Two or three years after, having had the misfortune to lose a daughter, between whom and Mrs. Adams there had been a considerable attachment, she made it the occasion of writing me a letter, in which, with the tenderest expressions of concern at this event, she carefully avoided a single one of friendship towards myself, and even concluded it with the wishes "of her who once took pleasure in subscribing herself your friend, Abigail Adams." Unpromising as was the complexion of this letter, I determined to make an effort towards removing the cloud from between us. This brought on a correspondence which I now enclose for your perusal, after which be so good as to return it to me, as I have never communicated it to any mortal breathing, before. I send it to you, to convince you I have not been wanting either in the desire, or the endeavor to remove this misunderstanding. Indeed, I thoughtit highly disgraceful to us both, as indicating minds notsufficiently elevated to prevent a public competition fromaffecting our personal friendship. I soon found from thecorrespondence that conciliation was desperate, and yielding to an intimation in her last letter, I ceased from further explanation. I have the same good opinion of Mr. Adams which I ever had. I know him to be an honest man, an able one with his pen, and he was a powerful advocate on the floor of Congress. He has been alienated from me, by belief in the lying suggestions contrived for electioneering purposes, that I perhaps mixed in the activity and intrigues of the occasion. My most intimate friends can testify that I was perfectly passive. They would sometimes, indeed, tell me what was going on; but no man ever heard me take part in such conversations; and none ever misrepresented Mr. Adams in my presence, without my asserting his just character. With very confidential persons I have doubtless disapproved of the principles and practices of his administration. This was unavoidable. But never with those with whom it could do him any injury. Decency would have required this conduct from me, if disposition had not; and I am satisfied Mr. Adams' conduct was equally honorable towards me. But I think it part of his character to suspect foul play in those of whom he is jealous, and not easily to relinquish his suspicions.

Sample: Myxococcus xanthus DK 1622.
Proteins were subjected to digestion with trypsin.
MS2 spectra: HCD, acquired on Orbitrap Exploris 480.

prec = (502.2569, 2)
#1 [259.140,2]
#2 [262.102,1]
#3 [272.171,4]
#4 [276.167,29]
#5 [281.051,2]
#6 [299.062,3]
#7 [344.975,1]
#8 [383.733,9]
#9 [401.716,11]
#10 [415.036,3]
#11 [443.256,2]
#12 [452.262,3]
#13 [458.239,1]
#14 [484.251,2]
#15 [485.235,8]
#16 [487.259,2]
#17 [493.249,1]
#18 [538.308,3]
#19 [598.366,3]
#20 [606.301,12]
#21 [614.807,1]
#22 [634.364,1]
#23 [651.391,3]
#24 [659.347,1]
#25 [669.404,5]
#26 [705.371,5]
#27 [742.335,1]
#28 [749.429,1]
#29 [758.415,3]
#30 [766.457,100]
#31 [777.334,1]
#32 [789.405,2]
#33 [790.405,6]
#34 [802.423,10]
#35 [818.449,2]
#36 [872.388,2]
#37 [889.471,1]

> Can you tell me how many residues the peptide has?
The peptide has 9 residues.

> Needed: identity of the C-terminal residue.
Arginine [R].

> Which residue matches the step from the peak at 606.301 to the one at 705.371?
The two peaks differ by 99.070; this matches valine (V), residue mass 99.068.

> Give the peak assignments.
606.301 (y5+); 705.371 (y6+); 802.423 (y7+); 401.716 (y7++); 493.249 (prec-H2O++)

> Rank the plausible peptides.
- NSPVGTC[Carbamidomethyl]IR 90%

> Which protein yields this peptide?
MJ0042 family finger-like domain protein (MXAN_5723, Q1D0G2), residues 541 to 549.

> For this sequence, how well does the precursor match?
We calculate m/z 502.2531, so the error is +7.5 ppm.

I have gone, my dear friend, into these details, that you might know everything which had passed between us, might be fully possessed of the state of facts and dispositions, and judge for yourself whether they admit a revival of that friendly intercourse for which you are so kindly solicitous. I shall certainly not be wanting in anything on my part which may second your efforts, which will be the easier with me, inasmuch as I do not entertain a sentiment of Mr. Adams, the expression of which could give him reasonable offence.
And I submit the whole to yourself, with the assurance, that whatever
be the issue, my friendship and respect for yourself will remain
unaltered and unalterable.